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Abstract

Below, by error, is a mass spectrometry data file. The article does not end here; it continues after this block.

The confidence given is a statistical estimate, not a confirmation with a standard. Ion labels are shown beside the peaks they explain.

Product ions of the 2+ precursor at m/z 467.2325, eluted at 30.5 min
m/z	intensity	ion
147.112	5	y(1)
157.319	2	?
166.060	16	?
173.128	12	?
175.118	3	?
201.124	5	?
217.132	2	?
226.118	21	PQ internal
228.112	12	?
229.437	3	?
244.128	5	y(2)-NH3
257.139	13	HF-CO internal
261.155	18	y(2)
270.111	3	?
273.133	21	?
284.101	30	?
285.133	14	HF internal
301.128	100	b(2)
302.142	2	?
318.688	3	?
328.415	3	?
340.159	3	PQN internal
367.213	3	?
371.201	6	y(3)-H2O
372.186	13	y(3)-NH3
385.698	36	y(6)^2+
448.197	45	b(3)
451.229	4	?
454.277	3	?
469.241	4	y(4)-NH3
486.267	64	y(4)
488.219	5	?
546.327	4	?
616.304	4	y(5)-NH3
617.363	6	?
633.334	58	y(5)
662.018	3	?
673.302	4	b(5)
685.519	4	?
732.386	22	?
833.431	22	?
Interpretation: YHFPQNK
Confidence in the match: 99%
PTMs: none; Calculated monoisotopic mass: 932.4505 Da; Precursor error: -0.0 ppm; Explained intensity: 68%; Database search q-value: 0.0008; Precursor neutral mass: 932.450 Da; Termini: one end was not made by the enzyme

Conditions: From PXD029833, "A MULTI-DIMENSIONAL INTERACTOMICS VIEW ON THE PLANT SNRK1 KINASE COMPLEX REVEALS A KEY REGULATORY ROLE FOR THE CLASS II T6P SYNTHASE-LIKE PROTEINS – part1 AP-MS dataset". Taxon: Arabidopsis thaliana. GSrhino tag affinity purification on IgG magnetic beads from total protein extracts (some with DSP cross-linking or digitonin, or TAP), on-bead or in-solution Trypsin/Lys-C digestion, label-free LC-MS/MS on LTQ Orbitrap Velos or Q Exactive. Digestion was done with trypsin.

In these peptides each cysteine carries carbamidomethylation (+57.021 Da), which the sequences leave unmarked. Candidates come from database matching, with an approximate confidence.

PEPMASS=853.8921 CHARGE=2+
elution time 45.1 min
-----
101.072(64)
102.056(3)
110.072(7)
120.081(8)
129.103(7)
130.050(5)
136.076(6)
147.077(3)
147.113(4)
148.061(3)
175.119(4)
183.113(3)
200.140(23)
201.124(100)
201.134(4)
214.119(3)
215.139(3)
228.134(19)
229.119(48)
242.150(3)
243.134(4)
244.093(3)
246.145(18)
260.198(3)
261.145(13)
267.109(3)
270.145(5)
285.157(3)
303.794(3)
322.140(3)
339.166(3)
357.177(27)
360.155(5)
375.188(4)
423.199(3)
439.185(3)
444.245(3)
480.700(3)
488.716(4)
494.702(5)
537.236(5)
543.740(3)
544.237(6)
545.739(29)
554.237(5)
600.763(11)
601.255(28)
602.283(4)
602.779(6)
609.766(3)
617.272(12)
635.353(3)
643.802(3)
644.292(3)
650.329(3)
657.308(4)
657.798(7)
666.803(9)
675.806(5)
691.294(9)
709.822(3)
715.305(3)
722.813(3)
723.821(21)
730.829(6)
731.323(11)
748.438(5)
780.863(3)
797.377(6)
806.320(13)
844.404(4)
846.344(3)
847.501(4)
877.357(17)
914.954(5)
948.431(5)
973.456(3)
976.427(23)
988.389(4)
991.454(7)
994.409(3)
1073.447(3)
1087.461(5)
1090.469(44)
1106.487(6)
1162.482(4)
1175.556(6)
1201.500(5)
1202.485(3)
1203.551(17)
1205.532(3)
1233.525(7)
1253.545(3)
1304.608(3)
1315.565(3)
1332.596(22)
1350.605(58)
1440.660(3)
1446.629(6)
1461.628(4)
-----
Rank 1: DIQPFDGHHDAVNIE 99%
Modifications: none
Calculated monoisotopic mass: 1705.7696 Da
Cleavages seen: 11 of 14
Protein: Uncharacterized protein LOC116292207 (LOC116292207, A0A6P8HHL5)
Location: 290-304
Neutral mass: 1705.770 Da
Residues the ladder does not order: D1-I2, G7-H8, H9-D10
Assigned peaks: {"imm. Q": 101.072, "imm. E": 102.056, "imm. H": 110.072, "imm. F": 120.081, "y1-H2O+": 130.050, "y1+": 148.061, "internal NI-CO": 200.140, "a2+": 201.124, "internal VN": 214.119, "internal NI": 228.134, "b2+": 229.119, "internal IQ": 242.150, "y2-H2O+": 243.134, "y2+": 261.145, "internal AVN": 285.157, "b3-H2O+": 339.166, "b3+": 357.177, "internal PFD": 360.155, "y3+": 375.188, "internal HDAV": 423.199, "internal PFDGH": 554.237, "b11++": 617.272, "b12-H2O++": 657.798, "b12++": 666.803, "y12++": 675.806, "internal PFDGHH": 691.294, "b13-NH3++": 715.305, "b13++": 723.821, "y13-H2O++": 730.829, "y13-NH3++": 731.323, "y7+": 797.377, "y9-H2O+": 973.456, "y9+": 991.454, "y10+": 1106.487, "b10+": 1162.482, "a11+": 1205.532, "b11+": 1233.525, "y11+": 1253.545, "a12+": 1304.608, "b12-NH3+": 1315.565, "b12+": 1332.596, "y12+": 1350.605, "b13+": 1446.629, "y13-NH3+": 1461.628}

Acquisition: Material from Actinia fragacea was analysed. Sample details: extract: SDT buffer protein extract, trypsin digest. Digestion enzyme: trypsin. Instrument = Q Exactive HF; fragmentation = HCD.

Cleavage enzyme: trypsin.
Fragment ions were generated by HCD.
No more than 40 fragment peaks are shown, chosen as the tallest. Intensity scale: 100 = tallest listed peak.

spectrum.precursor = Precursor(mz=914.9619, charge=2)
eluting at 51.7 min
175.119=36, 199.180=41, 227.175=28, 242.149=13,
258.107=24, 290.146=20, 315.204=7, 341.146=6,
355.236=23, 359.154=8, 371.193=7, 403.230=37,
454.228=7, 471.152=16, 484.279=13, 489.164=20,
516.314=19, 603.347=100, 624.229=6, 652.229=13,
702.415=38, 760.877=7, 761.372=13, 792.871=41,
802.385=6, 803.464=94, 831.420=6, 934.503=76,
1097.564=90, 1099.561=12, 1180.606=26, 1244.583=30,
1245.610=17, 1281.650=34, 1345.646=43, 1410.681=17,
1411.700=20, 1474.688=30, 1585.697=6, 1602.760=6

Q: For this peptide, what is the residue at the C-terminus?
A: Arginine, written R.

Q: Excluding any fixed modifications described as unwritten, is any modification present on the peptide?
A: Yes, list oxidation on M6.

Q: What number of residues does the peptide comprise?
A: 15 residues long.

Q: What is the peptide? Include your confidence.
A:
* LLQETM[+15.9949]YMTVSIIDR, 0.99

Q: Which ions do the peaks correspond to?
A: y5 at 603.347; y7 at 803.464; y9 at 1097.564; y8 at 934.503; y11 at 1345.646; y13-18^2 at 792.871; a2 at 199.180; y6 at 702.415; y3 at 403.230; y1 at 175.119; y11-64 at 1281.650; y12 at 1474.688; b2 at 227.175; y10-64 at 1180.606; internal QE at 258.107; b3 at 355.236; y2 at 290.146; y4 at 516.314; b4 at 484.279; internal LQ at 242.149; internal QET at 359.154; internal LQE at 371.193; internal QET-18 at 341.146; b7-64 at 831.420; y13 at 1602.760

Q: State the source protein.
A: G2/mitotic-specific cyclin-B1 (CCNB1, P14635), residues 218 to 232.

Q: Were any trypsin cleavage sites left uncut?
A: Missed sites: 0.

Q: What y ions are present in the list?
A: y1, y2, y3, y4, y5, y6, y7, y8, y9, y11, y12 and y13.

Responses to mechanical strain in calvaria and limb bone organ cultures were compared by measuring cellular glucose 6-phosphate dehydrogenase (G6PD) activity in situ and prostaglandin release. Normal functional strains were recorded in the ulnae (1000 μϵ) and calvarium (30 μϵ) in vivo in 110 g rats. Organ cultures of ulnae and calvaria from similar animals were loaded to produce dynamic strains (600 cycles, 1 Hz) of 1000 μϵ in the ulna, and 100 or 1000 μϵ in calvaria. In ulnae, both PGE2 and PGI2 were released and resident osteocytes and osteoblasts showed increased G6PD activity. Neither response was seen in calvaria. However, exogenous PGI2 (10−5−10−9 M) stimulated G6PD activity in osteocytes and osteoblasts in organ cultures of both calvaria and ulnae. In ulnar cells the response was linear, in calvarial cells it was biphasic with maximum activity at 10−7 M. Osteoblasts derived from ulnae and cultured on plastic plates subjected to dynamic strain (600 cycles, 1 Hz, 4000 μϵ) showed increased G6PD activity. There was no such response in similarly treated calvarial-derived cells. Calvarial bone cells differ from those of the ulna in that they do not respond to physiological strains in their locality with increased prostanoid release or G6PD activity either in situ or when seeded onto dynamically strained plastic plates. Cells from both sites in organ culture show increased G6PD activity in response to exogenous PGI2, but their dose: Responses differ in shape. These differences may reflect the extent to which functional loading influences bone architecture in these two sites.